Alright folks, I think it might be a good time to sit down and talk about the current situation, and what's going on with the new update for Dead Matter.

As quite a few have noticed, this update is taking a while. This was to be expected due to a number of important changes taking place, like the jump to Unreal Engine 4.26, which had brought us a ton of useful new features that'll greatly aid the overall development of Dead Matter. It also brought us some major recurring bugs to iron out before we were able to consider an ETA -- good news is, that's looking to be within the next two weeks.

Let's take a look at what's been cooking.


We've been working on a number of critical additions and fixes to the game for 0.6.0. The highlight reel includes Kyle's new infected, which should be a substantial change to the way Dead Matter works and plays. Prior to the launch of the CA, our plans had been to have infected that spawned in two ways - those that existed naturally in the world, providing an ongoing presence for players to contend with as they explored, and infected that spawned when players undertook actions that created a lot of noise or drew a lot of attention.

In the leadup to CA, this system - while hardly perfect - was at least functional at a core level. However, under the hood, there were issues that were laying dormant. As work continued on the game, these issues began to rise to the surface - by the time the CA was going out to the public, our barebones but functional AI solution was broken more often than not. Infected weren't spawning out in the world properly, and when they would they'd suffer from frequent issues with navigating the environment, and due to the lack of infected already out in the world, massive hordes would spawn in response to player actions like firing weapons creating a cycle that just wasn't fun to play. In short - our infected were broken, and they sucked.

Focus shifted to re-examining these systems. Taking the lead on that, Kyle has been rebuilding our infected in a manner that would address the bugs and flaws inherent to the old systems.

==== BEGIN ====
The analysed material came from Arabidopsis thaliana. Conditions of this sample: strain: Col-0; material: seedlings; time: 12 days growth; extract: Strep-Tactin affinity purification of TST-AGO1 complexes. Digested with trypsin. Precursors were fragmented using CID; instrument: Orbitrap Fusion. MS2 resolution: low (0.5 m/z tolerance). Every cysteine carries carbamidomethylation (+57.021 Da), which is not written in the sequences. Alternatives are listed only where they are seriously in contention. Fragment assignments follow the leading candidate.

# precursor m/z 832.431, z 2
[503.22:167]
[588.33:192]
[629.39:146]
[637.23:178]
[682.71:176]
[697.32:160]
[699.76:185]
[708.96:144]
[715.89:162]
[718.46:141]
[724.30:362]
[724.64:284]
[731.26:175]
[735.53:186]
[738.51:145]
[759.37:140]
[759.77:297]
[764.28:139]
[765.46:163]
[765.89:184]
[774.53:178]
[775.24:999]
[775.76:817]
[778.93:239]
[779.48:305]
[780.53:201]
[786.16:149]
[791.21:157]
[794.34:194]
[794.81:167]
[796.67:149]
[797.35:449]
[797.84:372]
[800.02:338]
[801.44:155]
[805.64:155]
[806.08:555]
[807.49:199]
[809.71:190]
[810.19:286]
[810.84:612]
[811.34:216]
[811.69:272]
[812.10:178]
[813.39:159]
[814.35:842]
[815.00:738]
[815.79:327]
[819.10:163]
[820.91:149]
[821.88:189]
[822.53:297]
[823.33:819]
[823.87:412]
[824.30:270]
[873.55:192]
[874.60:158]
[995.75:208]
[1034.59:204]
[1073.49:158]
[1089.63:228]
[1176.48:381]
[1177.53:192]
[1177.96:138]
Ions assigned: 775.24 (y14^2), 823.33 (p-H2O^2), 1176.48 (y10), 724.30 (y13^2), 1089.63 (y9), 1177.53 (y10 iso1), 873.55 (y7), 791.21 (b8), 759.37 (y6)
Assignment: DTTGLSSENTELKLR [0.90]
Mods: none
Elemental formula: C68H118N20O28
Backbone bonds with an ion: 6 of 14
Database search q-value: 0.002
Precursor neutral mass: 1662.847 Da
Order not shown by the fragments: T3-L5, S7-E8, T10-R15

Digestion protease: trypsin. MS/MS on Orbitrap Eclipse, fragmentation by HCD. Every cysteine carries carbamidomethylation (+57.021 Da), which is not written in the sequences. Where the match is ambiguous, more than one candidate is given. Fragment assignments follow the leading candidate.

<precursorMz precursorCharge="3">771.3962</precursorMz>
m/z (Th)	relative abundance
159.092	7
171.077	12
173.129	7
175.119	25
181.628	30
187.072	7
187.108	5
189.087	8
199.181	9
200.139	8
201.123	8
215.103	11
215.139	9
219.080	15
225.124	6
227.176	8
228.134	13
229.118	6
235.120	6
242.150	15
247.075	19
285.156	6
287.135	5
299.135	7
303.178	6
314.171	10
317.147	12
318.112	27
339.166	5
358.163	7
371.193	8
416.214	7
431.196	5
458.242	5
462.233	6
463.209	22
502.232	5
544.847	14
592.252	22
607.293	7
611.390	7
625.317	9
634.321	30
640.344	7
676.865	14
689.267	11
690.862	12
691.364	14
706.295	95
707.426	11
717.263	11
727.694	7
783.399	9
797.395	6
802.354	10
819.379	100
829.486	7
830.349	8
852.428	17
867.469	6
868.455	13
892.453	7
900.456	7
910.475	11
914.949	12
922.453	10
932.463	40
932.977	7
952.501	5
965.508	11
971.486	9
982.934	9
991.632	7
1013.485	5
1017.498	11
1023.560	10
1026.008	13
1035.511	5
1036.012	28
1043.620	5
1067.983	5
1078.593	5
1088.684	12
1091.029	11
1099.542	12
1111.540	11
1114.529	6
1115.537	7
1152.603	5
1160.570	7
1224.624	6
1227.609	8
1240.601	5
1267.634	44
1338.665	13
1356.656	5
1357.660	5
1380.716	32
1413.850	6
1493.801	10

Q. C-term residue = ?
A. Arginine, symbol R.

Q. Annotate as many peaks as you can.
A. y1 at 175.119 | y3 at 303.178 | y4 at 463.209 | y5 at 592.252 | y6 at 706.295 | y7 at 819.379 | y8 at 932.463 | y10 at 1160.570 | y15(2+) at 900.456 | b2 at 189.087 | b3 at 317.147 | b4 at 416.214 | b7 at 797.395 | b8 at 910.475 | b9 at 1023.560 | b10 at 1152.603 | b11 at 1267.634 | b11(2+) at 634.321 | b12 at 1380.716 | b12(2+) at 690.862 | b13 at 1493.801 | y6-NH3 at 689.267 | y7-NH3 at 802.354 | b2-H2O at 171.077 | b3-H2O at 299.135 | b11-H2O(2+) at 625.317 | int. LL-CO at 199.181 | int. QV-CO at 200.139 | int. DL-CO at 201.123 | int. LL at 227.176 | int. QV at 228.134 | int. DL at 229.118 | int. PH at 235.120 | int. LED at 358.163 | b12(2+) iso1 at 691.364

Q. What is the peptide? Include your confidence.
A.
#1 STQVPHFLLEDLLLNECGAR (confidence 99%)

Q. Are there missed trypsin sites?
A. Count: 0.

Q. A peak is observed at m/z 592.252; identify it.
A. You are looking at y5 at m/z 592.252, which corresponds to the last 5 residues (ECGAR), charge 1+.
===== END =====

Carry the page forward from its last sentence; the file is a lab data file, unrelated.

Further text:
The new system makes fundamental changes to how infected exist in the world, and to how they respond to stimulus. First, infected will no longer spawn in response to noise cues. To make up for this, infected now exist in the world in greater numbers, and do their own thing until disturbed by players or another cue that grabs their attention. Infected will now naturally wander over to investigate,

in numbers organic to the magnitude of the event that's drawn them - a grenade will pull a lot more attention than a suppressed weapon, for instance.

Poor pathfinding has also been addressed with a far more robust system to ensure that strange situations where AI navigation might be hampered are backed by failsafes to prevent things from breaking entirely. Given that Dead Matter is an open-world game with an emphasis on player building, the number of situations where somebody might build something complex that causes our AI to panic is a bit higher than other games, so this will help a lot with the infected behaving intelligently. Ultimately, this approach also lets us better compartmentalize AI components for re-use in other AI systems, so iteration on other kinds of NPCs will be much more rapid, and will also ensure that our AI's performance impact is significantly less than what was in the game before.


For 0.6.0, the first iteration of these infected will be out for our CA backers to test - while there's still work to be done, they should be significantly more interesting to interact with, and less broken than before.